Monday, February 6, 2012

Things that are painless (and bring on many changes)

Flare-ups over the contraception coverage portion of the Affordable Care Act and its intersection with the beliefs, doctrines and practices of the Catholic Church are back in the news. Gripes on all fronts of late have gotten me to think more about a rather grim subject close to my research interests: suicide. Specifically, physician-assisted suicide. 
Going back as far as Hamermesh and Soss in 1974, economists have a peculiar habit of modeling suicide as a rational act. Nobel Laureate Gary Becker claimed to have identified a relevant margin between murder and suicide and much of the recent literature draws on the same sort of analysis that lets folks price call options. In my own work, I like to use a Bayesian equilibrium with a touch of systematically biased beliefs, but then again, I don't deal with end-of-life cases, and if memory serves, much of the economics of suicide literature assumes that there's not all that much interesting to say about assisted suicide except to say that the market for this particular transaction is thin and often incomplete. It would not be much of a stretch to note the inefficiency of bans on assisted suicide: otherwise clear-headed and rational people (outside of Washington, Oregon and Montana) are being denied a medical option that people find, for lack of a better term, gruesome.

And to be sure, there is a gruesome aspect to it. The decision to end one's own life is... well, I hope it's one my readers never have to endure. The only thing I would consider worse is the alternative driving the decision.

Mrs verpetas worked briefly at a nursing home upon our return to the United States following my year of exile and she made me promise her that if she ever ended up in a situation like the residents of C Wing (the psych ward) that I would take every effort to obtain the euthanasia option. I didn't want to agree at first until I learned some of the details of terminal care. I now have a living will of my own specifying no extreme measures. My resolve has only been bolstered by yet more horrifying tales of pale existence at the mercy of machines and uncaring hospital staff. Despite this, in the Commonwealth of Virginia, I cannot freely contract with a physician to help me take my own life*. Why not?

Well, once again, I look to EE for answers. I have sort of a suspicion that there is some sort of compromised ability to contract for impaired individuals (whether this is actually true or not is debatable, of course). One might also forward an externality argument, perhaps, but that would be an externality largely imposed on the family, hardly cause for concern of a legislative body, right? Right?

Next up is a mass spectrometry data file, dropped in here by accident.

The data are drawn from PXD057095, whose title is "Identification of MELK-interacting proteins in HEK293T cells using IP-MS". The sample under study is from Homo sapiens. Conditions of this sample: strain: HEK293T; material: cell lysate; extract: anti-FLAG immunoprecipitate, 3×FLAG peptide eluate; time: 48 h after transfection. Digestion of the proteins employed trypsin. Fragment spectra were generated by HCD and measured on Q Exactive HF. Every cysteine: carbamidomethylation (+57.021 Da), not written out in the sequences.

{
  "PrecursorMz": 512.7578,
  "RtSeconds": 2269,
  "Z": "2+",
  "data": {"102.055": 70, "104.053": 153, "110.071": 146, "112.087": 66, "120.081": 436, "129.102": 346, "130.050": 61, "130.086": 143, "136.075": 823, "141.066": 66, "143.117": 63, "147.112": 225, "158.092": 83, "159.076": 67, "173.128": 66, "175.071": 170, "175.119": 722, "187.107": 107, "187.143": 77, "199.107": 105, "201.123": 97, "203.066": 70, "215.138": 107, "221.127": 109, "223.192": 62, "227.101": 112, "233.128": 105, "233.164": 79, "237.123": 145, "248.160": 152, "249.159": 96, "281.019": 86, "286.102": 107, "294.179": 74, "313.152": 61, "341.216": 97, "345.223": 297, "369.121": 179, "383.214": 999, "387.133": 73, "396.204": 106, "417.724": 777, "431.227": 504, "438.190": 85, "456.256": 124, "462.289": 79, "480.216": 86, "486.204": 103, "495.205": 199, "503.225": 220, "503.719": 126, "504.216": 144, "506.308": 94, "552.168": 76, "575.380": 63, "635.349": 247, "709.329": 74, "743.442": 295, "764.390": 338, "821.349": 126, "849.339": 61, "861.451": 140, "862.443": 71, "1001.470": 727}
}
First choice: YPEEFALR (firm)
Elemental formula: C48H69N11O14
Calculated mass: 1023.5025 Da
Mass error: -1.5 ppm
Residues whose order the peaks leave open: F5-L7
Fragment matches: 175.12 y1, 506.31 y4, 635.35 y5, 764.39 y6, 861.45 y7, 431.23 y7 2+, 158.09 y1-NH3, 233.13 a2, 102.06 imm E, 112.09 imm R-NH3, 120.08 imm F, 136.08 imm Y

The absence of regret criterion is one that occurs to me might hold a little water, at least under the assumption that there are homogeneous components to suicide including severe depression (which has a notable impact on time preferences [aw yeah, cited Heller, baby]). This implies that under normal discounting rates, the value of staying alive rises. The counterfactual is one where the patient survives and is glad she didn't kill herself. Well, I would argue that the people seeking assisted suicide are terminal patients, and the regret criterion is pretty much covered. I also tend to think that the heuristic of the down-in-the-dumps, hard-on-his-luck sad sack taking his life at home is emphatically the wrong template for euthanasia. The decision calculus for terminal patients is wholly different.

I am willing to consider self-interest on the part of families: grandpa can't be dissuaded and it just makes it easier to petition for a ban and so on and so forth, but the question I put to my readers is something like this: is physician-assisted suicide euvoluntary? If not, why not, and if so, why the rather widespread ban? Also, if you really feel like casting a pall over whatever cocktail party you happen to be at, ask the other guests if there is a difference between one the one hand a physician simply providing the materials and machinery to commit suicide and on the other hand actually activating the machinery. The courts sure thought so. Kevorkian did 8 years of a 10-25 stint before he died in 2011.

Anyway, this subject is kind of well-trodden, but the EE aspect of it might be a good way to give it a little spit-shine. Try it out and let me know. Be sure to really stress the unpleasant aspects of the BATNA.

*Note here that this would occur in the event of unexpected accident or disease. I otherwise plan to freeze my brain to be transplanted into a robot body when technology has advanced sufficiently.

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Do you have suggestions on where we could find more examples of this phenomenon?